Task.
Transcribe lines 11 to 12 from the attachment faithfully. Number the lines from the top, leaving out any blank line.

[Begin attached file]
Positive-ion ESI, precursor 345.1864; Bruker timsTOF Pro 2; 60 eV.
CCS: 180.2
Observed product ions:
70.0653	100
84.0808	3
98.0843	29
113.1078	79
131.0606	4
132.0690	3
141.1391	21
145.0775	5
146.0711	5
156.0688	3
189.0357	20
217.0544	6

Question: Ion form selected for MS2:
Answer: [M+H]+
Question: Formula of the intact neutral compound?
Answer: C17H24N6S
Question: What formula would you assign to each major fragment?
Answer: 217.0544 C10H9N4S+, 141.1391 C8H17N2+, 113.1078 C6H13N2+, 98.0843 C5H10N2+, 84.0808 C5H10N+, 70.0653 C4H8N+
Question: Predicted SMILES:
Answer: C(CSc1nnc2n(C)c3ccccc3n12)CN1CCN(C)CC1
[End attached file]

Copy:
145.0775	5
146.0711	5